teaching

Don’t jump ship!
New approaches in teaching mental health to undergraduates

We hope that the articles in this special issue have convinced you of the need to move beyond diagnosis. Peter Campbell and Rufus May have outlined some alternative...

Why do you want to study psychology? This is a question that most readers will have been asked to consider at some point in time. I suspect that the answers given were not dissimilar to those of today’s prospective students, namely around being interested in people and...

High-quality science A-level
Good for students, universities and the discipline

Martin Conway
(University of Leeds, and Chair of the British Psychological Society’s Research Board)

In the mid-1990s psychology became the most...

The cookbook approach
A recipe for disaster?

From small beginnings in the 1970s, A-level psychology developed gradually during the 1980s and 90s, and then took off dramatically with Curriculum 2000, which split A-levels into an AS year and an A2...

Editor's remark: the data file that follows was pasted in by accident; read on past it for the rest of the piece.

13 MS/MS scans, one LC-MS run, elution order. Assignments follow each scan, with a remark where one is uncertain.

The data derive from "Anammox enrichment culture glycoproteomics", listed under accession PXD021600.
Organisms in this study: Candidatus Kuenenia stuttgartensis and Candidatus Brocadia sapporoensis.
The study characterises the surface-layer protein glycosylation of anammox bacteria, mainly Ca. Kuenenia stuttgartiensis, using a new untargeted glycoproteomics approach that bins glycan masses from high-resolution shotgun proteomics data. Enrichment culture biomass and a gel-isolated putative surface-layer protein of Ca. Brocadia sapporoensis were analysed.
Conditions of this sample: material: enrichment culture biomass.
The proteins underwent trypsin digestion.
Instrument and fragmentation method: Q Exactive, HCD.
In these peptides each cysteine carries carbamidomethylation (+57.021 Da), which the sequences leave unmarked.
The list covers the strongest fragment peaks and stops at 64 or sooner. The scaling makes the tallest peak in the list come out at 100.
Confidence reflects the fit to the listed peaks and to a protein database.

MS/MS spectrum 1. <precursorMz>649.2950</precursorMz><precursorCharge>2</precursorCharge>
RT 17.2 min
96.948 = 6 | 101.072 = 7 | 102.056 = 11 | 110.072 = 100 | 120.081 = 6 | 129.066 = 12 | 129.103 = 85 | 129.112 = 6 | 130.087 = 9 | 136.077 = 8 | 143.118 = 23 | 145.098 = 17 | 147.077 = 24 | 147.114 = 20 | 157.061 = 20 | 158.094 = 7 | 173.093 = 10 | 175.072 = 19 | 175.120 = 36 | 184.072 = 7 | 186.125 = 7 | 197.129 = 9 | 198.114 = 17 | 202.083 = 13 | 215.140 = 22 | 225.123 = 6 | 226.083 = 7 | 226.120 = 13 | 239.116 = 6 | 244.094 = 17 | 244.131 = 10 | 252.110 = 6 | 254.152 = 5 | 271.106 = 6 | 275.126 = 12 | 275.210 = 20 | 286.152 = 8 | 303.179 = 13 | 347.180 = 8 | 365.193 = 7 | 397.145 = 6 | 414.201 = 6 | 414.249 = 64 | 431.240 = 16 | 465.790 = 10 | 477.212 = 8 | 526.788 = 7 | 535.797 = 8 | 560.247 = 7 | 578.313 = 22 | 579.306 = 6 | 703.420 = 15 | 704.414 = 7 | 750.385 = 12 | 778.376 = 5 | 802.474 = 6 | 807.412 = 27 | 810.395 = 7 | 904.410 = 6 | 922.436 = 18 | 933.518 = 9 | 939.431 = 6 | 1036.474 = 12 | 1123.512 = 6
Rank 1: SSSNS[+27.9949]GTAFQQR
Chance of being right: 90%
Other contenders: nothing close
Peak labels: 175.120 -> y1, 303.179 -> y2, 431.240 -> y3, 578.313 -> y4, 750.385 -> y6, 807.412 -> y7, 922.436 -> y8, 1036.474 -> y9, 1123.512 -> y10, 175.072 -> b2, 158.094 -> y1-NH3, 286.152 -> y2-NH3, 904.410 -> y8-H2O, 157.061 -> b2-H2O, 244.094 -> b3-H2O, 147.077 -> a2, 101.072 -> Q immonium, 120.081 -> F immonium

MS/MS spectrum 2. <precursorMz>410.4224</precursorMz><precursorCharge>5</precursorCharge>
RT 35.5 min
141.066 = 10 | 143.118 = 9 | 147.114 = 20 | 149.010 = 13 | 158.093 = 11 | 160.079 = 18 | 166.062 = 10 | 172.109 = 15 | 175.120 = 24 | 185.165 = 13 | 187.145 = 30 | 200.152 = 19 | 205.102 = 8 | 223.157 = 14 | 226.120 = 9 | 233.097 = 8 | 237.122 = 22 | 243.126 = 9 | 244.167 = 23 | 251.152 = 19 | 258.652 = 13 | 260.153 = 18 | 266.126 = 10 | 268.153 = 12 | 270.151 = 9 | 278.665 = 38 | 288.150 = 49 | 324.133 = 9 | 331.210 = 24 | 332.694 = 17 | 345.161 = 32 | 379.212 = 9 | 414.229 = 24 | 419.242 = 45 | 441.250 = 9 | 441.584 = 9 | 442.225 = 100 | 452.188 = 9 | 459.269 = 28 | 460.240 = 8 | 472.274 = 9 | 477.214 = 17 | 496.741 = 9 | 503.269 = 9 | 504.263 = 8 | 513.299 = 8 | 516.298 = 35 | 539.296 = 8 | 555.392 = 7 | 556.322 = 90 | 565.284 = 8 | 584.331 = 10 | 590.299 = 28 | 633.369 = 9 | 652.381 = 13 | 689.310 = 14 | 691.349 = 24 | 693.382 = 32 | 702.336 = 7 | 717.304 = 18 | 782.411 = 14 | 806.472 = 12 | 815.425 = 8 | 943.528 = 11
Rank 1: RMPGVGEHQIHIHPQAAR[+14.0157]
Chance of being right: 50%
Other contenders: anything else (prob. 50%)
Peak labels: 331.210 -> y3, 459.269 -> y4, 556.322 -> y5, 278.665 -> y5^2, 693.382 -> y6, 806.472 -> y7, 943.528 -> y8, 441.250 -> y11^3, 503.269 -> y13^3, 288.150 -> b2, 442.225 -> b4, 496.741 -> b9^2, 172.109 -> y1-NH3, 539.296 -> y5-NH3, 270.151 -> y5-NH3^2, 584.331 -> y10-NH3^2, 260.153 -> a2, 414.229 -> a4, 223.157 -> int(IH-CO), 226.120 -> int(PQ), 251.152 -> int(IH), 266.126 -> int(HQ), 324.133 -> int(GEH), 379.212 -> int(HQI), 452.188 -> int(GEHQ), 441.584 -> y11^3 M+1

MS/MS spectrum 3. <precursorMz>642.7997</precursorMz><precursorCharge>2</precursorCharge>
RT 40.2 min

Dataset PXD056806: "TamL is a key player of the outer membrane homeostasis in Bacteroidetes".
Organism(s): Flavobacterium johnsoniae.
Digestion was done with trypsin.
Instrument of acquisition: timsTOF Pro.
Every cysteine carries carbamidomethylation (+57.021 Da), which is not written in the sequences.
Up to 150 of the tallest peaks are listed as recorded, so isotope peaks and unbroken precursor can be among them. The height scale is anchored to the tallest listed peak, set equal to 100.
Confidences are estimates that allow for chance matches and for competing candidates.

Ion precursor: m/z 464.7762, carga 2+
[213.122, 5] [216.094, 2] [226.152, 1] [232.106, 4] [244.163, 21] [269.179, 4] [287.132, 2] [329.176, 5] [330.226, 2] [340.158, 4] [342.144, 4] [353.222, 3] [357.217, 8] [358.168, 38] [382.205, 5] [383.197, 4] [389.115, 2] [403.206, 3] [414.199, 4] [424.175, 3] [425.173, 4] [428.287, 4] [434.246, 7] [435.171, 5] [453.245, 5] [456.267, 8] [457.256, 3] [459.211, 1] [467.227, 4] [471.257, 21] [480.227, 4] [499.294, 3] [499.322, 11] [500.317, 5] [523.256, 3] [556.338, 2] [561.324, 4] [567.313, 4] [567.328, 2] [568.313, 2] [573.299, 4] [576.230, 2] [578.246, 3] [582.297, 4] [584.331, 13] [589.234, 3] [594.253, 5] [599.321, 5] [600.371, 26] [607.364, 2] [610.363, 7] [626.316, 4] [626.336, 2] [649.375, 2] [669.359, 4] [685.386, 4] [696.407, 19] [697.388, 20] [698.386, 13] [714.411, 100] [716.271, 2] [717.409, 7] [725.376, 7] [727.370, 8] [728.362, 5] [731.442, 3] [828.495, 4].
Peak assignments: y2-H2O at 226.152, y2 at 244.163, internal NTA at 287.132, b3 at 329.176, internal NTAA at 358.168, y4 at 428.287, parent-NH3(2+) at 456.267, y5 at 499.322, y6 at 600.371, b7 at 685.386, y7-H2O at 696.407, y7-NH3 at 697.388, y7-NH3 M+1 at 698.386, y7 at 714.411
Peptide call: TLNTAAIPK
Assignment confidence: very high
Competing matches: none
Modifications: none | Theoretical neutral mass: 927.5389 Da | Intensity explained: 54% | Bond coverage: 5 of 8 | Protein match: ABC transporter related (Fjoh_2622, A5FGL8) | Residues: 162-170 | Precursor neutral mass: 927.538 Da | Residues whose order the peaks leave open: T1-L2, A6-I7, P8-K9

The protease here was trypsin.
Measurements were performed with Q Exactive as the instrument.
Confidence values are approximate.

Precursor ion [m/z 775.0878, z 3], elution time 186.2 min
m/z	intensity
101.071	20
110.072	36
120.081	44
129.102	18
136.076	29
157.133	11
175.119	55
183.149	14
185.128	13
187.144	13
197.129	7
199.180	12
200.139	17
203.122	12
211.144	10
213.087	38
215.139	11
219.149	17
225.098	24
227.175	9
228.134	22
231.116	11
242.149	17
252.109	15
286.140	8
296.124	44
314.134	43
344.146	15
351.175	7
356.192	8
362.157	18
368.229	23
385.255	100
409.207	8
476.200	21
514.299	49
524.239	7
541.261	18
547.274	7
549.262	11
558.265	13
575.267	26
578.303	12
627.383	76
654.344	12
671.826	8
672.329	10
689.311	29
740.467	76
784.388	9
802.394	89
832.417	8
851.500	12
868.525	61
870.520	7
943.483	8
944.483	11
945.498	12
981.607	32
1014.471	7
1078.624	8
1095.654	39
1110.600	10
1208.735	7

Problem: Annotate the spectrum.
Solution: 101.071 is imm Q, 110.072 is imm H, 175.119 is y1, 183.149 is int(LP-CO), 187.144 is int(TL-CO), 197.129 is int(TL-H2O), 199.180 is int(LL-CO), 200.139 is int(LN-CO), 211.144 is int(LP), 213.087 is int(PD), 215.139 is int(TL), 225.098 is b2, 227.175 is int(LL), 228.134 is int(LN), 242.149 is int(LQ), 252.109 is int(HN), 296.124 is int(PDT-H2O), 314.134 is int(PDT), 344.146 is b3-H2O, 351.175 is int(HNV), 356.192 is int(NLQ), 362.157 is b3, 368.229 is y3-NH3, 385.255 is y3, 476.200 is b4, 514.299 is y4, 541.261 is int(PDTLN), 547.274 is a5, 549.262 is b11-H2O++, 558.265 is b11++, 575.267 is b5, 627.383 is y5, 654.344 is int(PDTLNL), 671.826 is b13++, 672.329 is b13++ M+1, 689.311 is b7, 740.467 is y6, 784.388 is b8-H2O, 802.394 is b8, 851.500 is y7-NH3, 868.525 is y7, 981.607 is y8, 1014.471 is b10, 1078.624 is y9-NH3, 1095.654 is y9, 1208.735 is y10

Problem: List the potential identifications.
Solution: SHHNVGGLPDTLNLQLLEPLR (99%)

Teaching A-level psychology
Myth and reality

As an A-level psychology teacher of many years’ standing, it’s good to get this opportunity to address an audience of higher-education academics and practitioners. Allow me to get my red pen out to...

Who nurtures the nurturer?

Although psychology at post-16 level has been around since the early 1970s, it has largely existed in isolation from mainstream academic and applied psychology, and the course of its development has passed under the radar of...

In February this year the Training and Development Agency for Schools (TDA) allocated funding for Postgraduate Certificate in Education (PGCE) Psychology for the very first time. This is a brand new PGCE programme for trainee psychology teachers, recognising the growing...